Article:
Why Caxirolas Will Be Brazil's Answer to Vuvuzelas During World Cup 2014

Christopher AtkinsContributor IMay 3, 2013


The vuvuzela, whatever your own personal view on the plastic horn, has become an enduring memory of the 2010 World Cup in South Africa. It's distinctive noise was a feature of every match at the tournament, although its "beauty" was not always appreciated by those watching abroad.

Following suit, Brazil has also launched an official instrument ahead of the 2014 World Cup—the caxirola.

Designed by a collaboration of Brazilian musician Carlinhos Brown, Fifa and the Brazilian ministry of sports, the green and yellow percussion instrument makes a sound when shaken.

It is also made from recycled plastic, in line with Brazil's attempts to provide an eco-friendly World Cup.

Brazilian president Dilma Rousseff said of the instrument: "That image of the green and yellow caxirola and the fact that we are talking about a 'green' plastic in a country that leads in sustainability in the world.

"And at the same time it is an object that has the ability to do two things, to combine the image with sound and take us to our goals." (Sky)

Described as looking "like a hand grenade", the little instrument that was meant to define the tournament has received a critical response.

FIFA claimed the accessory, which will be handed out at the Confederations Cup, will create a "unique Brazilian atmosphere in the stadiums," (Time) while they are supposed to sound like traditional rainsticks.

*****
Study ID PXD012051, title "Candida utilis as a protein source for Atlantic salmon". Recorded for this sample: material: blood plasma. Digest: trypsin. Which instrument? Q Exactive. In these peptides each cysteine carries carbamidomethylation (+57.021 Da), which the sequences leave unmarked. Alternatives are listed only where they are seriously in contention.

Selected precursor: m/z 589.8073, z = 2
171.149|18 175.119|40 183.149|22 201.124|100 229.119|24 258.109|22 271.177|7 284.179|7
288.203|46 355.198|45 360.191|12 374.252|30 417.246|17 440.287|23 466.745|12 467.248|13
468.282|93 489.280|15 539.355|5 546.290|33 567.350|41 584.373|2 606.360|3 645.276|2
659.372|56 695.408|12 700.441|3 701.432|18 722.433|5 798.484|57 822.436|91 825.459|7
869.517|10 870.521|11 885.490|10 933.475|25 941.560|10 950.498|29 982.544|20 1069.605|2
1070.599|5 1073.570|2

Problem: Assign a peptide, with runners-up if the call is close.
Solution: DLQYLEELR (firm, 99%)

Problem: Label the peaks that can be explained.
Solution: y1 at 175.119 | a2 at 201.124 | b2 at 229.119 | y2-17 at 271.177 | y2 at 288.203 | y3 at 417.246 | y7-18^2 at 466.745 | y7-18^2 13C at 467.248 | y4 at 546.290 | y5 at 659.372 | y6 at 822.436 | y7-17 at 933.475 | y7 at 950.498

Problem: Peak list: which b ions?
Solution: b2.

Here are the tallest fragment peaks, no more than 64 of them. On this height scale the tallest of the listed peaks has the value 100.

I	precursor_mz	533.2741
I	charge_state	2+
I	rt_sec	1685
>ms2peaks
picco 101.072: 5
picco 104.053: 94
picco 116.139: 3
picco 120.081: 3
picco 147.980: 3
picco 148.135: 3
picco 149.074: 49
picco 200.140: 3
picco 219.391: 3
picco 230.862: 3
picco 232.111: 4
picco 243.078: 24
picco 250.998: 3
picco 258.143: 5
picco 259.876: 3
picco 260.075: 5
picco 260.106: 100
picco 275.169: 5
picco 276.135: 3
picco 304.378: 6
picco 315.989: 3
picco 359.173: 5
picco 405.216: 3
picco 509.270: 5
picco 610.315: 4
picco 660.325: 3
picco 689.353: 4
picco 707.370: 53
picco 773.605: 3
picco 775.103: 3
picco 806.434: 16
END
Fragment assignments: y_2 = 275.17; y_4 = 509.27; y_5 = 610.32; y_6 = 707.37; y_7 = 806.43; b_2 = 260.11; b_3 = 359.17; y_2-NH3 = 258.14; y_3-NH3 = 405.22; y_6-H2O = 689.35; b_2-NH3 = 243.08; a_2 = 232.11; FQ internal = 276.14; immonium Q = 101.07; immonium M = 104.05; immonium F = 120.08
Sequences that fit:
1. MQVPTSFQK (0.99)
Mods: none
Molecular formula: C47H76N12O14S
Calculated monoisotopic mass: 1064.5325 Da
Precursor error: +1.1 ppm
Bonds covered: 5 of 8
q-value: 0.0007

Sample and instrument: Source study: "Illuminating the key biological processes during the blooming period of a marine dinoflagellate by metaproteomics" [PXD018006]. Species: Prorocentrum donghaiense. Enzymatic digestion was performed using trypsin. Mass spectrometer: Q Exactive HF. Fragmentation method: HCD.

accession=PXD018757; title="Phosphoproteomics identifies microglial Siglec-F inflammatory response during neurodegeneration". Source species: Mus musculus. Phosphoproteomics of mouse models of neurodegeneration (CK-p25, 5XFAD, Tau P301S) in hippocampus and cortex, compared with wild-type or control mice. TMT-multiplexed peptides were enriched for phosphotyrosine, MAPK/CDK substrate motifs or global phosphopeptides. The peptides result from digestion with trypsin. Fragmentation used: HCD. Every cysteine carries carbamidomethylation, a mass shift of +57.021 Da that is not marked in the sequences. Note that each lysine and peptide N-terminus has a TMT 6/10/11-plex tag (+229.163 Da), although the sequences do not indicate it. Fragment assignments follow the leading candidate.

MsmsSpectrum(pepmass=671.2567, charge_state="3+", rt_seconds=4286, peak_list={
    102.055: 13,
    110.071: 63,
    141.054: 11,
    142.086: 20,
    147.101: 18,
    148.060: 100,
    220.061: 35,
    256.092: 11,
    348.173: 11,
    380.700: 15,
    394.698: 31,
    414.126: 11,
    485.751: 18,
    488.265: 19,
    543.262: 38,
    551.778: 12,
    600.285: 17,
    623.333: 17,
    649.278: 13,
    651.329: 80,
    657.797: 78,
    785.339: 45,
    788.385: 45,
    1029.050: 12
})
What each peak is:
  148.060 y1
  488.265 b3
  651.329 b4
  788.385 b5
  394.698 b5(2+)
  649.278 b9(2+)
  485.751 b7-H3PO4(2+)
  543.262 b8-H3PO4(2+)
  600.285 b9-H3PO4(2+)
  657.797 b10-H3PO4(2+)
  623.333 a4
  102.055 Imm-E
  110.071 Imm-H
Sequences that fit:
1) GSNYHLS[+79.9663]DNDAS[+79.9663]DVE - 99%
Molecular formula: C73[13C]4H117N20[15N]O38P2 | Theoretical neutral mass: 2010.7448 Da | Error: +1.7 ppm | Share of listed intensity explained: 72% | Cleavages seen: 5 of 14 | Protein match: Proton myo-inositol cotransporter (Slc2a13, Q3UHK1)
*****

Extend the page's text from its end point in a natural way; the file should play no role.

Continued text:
Some have questioned, though, whether the caxirola will be even more annoying than the vuvuzela itself. (Daily Mail)

The caxirola project, though, may be doomed to fail before it has even begun.

The instruments were handed out at the Arena Fonte Nova in Salvador last weekend, as the forthcoming World Cup venue hosted a match between local rivals Bahia and Vitoria.

With hosts Bahia losing to their major rivals 2-1, it soon became clear that the caxirola may become an issue. One corner of the field, close to a section of Bahia supporters, became peppered with the instrument as they began to protest.

Just days after their unveiling, the incident provoked FIFA to release a statement earlier this week admitting that they would be considering the caxirola's presence at the competition.

"FIFA and the local organizing committee will analyze the situation and will reconsider the caxirolas as items approved for the Confederations Cup and World Cup, for safety reasons," the official press release read. (Guardian)

The caxirola, then, has not had a good beginning to life, but will do well to challenge the wider unpopularity of the vuvuzela. Why there is any need to influence the natural ebb-and-flow of crowd noise with a gimmick, though, is open to debate.

Then again, with each caxirola set to retail for between £5-10, the need for an official instrument becomes much clearer. (Telegraph)